Effect of candesartan on progression and regression of retinopathy in type 2 diabetes (DIRECT-Protect 2): a randomised placebo-controlled trial

Lancet. 2008 Oct 18;372(9647):1385-93. doi: 10.1016/S0140-6736(08)61411-7. Epub 2008 Sep 25.

Abstract

Background: Diabetic retinopathy remains a leading cause of visual loss in people of working age. We examined whether candesartan treatment could slow the progression and, secondly, induce regression of retinopathy in people with type 2 diabetes.

Methods: We did a randomised, double-blind, parallel-group, placebo-controlled trial in 309 centres worldwide. We recruited normoalbuminuric, normotensive, or treated hypertensive people with type 2 diabetes with mild to moderately severe retinopathy and assigned them to candesartan 16 mg once a day or placebo. After a month, the dose was doubled to 32 mg once per day. Investigators and patients were unaware of the treatment allocation status. Progression of retinopathy was the primary endpoint, and regression was a secondary endpoint. Analysis was by intention to treat. The trial is registered with ClinicalTrials.gov, number NCT00252694.

Findings: 1905 participants (aged 37-75 years) were randomised to candesartan (n=951) or placebo (n=954). 161 (17%) patients in the candesartan group and 182 (19%) in the placebo group had progression of retinopathy by three steps or more on the Early Treatment Diabetic Retinopathy Study scale. The risk of progression of retinopathy was non-significantly reduced by 13% in patients on candesartan compared with those on placebo (hazard ratio [HR] 0.87, 95% CI 0.70-1.08, p=0.20). Regression on active treatment was increased by 34% (1.34, 1.08-1.68, p=0.009). HRs were not attenuated by adjustment for baseline risk factors or changes in blood pressure during the trial. An overall change towards less severe retinopathy by the end of the trial was observed in the candesartan group (odds 1.17, 95% CI 1.05-1.30, p=0.003). Adverse events did not differ between the treatment groups.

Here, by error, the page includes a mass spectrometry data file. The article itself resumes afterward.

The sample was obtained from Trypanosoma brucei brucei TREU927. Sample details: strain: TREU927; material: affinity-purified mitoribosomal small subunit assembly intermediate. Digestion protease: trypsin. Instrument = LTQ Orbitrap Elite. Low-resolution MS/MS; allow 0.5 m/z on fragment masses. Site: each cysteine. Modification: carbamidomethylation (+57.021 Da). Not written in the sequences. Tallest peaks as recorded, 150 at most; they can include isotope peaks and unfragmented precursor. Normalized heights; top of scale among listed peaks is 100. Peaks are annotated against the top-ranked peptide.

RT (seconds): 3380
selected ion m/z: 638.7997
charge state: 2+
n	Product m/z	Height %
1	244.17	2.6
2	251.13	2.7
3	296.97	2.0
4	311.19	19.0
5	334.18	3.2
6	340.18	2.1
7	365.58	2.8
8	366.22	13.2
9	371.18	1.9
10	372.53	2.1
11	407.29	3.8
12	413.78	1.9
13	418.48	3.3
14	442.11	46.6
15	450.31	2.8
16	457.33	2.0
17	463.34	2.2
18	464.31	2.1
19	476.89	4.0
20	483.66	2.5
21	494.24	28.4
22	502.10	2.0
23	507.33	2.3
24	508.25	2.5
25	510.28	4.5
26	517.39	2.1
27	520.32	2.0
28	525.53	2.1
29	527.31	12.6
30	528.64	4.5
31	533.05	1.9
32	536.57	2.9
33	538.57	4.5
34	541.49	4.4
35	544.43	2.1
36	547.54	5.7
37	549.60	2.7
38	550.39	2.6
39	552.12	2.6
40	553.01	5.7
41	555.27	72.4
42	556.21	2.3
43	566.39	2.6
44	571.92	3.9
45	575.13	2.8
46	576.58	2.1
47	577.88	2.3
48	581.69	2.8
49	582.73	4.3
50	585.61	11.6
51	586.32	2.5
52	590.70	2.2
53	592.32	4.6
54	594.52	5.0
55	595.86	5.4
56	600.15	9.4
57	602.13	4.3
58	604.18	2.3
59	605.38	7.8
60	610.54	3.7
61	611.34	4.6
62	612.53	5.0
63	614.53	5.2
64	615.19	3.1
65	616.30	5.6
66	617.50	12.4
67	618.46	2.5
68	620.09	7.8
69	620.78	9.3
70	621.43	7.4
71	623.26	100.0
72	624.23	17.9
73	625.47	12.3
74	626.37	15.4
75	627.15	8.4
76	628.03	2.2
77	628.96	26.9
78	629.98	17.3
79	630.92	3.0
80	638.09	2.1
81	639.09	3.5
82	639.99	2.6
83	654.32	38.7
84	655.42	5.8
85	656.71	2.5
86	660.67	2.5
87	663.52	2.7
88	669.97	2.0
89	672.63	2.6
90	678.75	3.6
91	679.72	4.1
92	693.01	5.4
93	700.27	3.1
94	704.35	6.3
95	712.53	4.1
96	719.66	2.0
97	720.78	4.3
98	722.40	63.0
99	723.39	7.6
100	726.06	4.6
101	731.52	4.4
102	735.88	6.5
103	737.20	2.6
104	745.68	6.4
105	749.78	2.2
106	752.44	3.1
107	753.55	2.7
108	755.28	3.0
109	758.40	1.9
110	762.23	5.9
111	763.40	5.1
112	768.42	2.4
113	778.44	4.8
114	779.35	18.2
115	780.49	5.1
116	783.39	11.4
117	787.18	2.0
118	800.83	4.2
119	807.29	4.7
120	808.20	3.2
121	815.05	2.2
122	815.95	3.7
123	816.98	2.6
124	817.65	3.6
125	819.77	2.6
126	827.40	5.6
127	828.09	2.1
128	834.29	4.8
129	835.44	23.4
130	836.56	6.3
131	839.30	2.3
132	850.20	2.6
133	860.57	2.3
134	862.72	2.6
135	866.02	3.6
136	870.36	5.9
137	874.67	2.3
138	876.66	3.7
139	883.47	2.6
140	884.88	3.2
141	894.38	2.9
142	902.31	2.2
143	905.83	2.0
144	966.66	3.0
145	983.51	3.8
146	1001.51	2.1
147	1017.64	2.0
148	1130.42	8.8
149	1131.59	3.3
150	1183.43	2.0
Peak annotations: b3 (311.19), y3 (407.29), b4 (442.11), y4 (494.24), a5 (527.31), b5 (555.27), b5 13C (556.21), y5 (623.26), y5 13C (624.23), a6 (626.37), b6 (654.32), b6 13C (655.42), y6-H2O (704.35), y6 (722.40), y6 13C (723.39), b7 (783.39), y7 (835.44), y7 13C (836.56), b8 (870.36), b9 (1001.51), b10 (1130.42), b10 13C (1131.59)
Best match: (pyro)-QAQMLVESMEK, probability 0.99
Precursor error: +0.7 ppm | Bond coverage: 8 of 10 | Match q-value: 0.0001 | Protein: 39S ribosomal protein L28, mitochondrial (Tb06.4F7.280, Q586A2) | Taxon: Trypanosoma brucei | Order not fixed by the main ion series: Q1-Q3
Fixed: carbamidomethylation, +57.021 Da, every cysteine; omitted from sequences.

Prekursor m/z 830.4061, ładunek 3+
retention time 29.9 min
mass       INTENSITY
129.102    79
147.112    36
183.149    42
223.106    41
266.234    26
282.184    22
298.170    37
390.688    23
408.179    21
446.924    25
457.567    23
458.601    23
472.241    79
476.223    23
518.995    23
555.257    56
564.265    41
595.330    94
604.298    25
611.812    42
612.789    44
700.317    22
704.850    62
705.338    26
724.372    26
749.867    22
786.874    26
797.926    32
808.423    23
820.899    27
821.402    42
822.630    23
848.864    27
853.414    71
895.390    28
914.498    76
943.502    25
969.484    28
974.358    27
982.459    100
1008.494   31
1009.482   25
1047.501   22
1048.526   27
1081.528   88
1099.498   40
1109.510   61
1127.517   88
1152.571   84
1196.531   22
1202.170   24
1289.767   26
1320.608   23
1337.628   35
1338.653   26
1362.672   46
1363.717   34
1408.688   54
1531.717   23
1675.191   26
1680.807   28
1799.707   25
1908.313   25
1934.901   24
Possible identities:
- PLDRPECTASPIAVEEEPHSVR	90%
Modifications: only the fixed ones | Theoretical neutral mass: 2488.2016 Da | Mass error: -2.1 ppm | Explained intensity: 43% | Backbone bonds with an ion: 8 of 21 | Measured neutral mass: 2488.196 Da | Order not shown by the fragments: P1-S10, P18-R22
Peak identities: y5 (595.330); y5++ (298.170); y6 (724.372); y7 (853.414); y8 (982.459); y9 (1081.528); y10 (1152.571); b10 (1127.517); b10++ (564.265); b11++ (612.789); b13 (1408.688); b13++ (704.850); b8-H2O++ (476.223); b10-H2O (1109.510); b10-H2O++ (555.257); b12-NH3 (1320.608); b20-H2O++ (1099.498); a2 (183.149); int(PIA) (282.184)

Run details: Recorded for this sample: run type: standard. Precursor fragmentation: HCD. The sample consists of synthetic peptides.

Interpretation: Treatment with candesartan in type 2 diabetic patients with mild to moderate retinopathy might induce improvement of retinopathy.

Publication types

  • Multicenter Study
  • Randomized Controlled Trial
  • Research Support, Non-U.S. Gov't

MeSH terms

  • Adult
  • Aged
  • Angiotensin II Type 1 Receptor Blockers / adverse effects
  • Angiotensin II Type 1 Receptor Blockers / therapeutic use*
  • Benzimidazoles / adverse effects
  • Benzimidazoles / therapeutic use*
  • Diabetes Mellitus, Type 2 / complications*
  • Diabetes Mellitus, Type 2 / drug therapy
  • Diabetic Retinopathy / classification
  • Diabetic Retinopathy / drug therapy*
  • Diabetic Retinopathy / etiology
  • Dose-Response Relationship, Drug
  • Double-Blind Method
  • Endpoint Determination
  • Female
  • Humans
  • Hypertension / complications
  • Hypertension / drug therapy
  • Hypoglycemic Agents / therapeutic use
  • Male
  • Middle Aged
  • Severity of Illness Index
  • Tetrazoles / adverse effects
  • Tetrazoles / therapeutic use*

Substances

  • Angiotensin II Type 1 Receptor Blockers
  • Benzimidazoles
  • Hypoglycemic Agents
  • Tetrazoles
  • candesartan

Associated data

  • ClinicalTrials.gov/NCT00252694